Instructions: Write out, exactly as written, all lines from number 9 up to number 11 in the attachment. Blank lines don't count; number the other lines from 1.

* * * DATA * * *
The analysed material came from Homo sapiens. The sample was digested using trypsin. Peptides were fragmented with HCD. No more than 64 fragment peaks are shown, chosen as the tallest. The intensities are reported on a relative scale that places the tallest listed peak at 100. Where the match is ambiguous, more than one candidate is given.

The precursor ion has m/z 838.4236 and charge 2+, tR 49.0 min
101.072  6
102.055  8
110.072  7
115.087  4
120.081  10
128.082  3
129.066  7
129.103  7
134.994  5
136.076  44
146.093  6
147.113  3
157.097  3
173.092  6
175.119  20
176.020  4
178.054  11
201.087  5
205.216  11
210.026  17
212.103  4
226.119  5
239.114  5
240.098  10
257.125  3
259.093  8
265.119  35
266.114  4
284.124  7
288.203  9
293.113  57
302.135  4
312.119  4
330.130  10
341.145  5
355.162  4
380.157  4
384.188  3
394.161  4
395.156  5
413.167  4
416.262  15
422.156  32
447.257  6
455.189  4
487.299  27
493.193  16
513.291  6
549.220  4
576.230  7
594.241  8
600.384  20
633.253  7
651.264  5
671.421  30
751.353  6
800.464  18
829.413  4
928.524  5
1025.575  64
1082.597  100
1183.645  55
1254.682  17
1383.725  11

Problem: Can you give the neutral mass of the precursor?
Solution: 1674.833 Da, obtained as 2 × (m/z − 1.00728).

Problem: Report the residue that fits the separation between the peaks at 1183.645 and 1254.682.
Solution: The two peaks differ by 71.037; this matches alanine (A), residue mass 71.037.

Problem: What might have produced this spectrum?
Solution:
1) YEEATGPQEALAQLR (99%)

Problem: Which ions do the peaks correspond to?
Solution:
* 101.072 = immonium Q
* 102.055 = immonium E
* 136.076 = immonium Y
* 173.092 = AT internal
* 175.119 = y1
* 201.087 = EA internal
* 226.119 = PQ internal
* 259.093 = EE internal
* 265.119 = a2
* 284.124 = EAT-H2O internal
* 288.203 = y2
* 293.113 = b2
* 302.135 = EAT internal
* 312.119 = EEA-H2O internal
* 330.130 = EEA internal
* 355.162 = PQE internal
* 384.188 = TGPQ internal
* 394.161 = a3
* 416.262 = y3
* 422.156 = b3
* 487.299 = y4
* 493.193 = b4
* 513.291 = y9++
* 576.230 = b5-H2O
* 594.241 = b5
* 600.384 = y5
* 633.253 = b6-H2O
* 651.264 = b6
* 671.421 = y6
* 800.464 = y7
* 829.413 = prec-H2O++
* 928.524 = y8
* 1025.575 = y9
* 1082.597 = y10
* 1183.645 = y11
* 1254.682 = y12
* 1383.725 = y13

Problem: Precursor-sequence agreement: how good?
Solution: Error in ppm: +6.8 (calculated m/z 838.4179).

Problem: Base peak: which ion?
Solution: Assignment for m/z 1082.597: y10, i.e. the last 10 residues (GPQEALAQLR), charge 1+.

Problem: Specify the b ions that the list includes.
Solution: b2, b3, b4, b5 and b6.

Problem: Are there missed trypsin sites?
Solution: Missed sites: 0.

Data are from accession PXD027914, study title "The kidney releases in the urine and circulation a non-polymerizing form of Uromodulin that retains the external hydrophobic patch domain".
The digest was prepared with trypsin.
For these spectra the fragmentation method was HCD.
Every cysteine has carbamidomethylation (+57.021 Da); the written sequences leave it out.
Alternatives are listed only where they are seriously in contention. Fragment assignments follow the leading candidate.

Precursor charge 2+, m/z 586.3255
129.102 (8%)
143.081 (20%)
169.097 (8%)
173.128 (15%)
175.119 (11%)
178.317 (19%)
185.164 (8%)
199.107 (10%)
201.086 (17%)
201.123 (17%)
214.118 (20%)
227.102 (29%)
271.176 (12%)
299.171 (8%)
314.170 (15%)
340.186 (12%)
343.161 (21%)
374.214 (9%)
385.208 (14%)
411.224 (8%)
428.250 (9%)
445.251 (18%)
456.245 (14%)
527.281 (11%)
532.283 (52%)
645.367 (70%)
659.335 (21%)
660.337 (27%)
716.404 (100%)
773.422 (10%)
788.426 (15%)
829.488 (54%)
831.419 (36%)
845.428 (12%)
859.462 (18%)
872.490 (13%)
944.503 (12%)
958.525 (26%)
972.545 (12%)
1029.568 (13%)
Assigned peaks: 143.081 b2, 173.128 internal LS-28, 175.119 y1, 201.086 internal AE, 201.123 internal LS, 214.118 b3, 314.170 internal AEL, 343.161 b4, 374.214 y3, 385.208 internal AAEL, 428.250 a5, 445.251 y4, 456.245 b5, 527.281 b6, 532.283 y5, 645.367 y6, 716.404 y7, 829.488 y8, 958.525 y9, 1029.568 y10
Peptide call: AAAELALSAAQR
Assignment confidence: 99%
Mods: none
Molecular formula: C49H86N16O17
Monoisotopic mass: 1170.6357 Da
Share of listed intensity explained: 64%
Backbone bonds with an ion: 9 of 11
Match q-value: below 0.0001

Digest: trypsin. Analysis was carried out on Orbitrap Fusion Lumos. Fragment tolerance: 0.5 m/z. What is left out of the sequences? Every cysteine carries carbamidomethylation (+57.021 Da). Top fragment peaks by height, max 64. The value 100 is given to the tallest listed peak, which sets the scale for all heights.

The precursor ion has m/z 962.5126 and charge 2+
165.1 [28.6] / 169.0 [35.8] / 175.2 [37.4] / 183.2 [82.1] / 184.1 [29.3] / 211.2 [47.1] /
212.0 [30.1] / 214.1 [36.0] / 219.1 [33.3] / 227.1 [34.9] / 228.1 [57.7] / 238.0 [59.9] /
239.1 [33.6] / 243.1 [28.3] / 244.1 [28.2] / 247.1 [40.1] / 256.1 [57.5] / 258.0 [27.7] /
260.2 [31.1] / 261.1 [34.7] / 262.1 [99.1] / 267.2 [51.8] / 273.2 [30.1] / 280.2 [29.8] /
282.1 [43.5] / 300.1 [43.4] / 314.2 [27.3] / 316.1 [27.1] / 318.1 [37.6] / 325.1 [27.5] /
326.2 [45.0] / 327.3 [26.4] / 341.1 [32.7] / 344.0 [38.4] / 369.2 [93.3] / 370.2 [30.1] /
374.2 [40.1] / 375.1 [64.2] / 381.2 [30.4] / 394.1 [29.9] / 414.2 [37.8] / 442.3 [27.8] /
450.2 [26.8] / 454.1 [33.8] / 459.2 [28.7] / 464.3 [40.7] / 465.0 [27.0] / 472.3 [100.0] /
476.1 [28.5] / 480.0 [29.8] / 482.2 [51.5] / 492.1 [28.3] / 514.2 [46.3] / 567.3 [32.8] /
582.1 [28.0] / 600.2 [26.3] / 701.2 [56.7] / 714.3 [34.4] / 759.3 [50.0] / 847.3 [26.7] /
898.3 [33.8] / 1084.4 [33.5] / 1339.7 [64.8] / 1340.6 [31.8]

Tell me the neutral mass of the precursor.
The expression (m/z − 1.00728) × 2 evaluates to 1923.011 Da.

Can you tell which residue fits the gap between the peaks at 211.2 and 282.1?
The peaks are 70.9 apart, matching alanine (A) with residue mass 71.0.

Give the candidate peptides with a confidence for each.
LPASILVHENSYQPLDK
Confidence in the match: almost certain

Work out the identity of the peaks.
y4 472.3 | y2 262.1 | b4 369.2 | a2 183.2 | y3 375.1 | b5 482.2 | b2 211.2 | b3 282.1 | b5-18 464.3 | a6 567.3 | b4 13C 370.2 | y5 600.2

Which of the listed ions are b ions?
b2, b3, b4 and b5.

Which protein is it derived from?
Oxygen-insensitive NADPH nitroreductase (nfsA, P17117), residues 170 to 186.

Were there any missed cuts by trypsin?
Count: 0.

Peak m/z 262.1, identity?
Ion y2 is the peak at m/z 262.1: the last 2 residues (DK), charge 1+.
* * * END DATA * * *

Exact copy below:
129.066  7
129.103  7
134.994  5